He has been indicted on charges of murder, ATM card theft, attempted card theft, fraud and robbery with a dangerous weapon. See a timeline of events »

Since Laurean holds both U.S. and Mexican citizenship, he cannot be immediately deported, Guzman said. His Mexican citizenship requires an extradition hearing.

His capture in Mexico protects Laurean from facing the death penalty in the United States. Mexico's extradition policy prohibits U.S. officials from seeking capital punishment against fugitives turned over by Mexican authorities.

Brown said that when Laurean is returned to the U.S., he'll be treated like any other prisoner in Onslow County's jail.

The sheriff also said he had both the Laurean and Lauterbach families in his prayers.

Authorities found Lauterbach's body after Laurean's wife produced a note from Laurean saying Lauterbach slit her throat during an argument, according to officials. A 4-inch wound was found on the left side of Lauterbach's neck, but autopsy results indicate that the wound would not have been fatal.

A law enforcement official said federal authorities recently seized a computer belonging to Laurean's sister-in-law, which his wife was using to communicate with him while he was on the run. Laurean apparently told his wife in e-mails that he wanted to return to the United States, the official said.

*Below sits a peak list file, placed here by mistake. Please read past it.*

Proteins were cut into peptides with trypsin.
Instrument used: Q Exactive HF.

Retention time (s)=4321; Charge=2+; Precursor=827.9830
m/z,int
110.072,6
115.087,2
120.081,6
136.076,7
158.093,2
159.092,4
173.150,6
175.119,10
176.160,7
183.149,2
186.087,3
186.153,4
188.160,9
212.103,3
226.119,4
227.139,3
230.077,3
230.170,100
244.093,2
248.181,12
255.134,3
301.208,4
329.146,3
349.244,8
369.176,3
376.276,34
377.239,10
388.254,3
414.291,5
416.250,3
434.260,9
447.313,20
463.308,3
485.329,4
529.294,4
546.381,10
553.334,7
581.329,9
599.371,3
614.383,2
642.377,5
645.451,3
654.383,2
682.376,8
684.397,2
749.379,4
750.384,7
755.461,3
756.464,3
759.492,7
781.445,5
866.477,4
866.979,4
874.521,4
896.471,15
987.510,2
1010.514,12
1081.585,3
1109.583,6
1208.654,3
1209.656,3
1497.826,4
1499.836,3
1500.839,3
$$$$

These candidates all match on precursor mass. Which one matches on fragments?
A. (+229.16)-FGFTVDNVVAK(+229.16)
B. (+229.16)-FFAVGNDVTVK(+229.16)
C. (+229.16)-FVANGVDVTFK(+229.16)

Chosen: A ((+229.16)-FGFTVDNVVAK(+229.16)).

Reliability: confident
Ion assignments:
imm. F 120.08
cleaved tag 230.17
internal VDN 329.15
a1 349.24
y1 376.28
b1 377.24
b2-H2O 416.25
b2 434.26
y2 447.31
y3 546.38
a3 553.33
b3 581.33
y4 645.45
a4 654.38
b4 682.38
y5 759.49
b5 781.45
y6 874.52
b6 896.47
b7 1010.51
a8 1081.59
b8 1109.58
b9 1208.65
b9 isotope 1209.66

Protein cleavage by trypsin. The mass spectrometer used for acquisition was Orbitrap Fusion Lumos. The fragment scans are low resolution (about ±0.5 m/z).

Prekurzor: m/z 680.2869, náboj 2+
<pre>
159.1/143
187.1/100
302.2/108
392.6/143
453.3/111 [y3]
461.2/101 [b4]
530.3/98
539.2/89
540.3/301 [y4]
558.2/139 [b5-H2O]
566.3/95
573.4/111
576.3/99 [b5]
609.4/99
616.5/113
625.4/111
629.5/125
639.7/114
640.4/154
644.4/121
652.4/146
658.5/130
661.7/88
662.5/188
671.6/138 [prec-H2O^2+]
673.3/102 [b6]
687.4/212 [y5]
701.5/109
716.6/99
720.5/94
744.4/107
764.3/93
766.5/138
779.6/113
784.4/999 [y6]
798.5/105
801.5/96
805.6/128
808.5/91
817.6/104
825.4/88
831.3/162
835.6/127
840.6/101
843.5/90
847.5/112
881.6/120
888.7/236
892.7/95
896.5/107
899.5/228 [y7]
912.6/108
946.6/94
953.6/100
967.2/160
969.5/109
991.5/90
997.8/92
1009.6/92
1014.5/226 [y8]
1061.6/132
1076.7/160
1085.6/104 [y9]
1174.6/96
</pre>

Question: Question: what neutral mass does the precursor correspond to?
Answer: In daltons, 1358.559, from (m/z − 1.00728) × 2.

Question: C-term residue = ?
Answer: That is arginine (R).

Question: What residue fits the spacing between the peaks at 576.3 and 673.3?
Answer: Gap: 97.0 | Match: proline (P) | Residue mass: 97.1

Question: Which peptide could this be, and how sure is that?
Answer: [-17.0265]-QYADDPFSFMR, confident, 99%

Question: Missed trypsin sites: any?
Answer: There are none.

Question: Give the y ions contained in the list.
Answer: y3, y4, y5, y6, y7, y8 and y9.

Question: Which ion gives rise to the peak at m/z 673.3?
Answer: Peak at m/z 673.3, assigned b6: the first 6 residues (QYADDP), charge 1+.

Authorities also seized the wife's diary, the official said.

On Friday, Hudson emphasized that there was no evidence that Laurean's wife, Christina, was involved in or aware of the slaying before reporting information to authorities.

"She did not help with the murder and did not help him bury the body," he said.

Sutherland said that Christina Laurean denied her husband's request for resources while he was on the lam and that her communication with him did not violate North Carolina law.

Lauterbach's mother, who said that she was "still in shock" that Laurean had been captured, said Friday that she thinks Laurean is probably her daughter's killer. Video Watch the victim's mother describe her reaction to the capture »

"Of course, I'm a great believer, too, in the American system of justice where you have a presumption of innocence until proven guilty. But in my heart of hearts, I do believe he is," Mary Lauterbach said. "I want the truth to come out. And the American legal system to work as it always has."

She said she also believes that Laurean is the father of her daughter's fetus.

Lauterbach said that if she saw Laurean, "I would say to him, 'I pray for you, and I pray for your family, and I hope at this point you can begin to be honest about what actually happened.' "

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Maria Lauterbach had accused Laurean of raping her. He denied the allegation and any sexual contact with her.

"I loved her," Laurean said Thursday night when a Mexican reporter asked whether he killed Lauterbach. E-mail to a friend E-mail to a friend

CNN's Susan Candiotti, Joe Duran and Harris Whitbeck contributed to this report.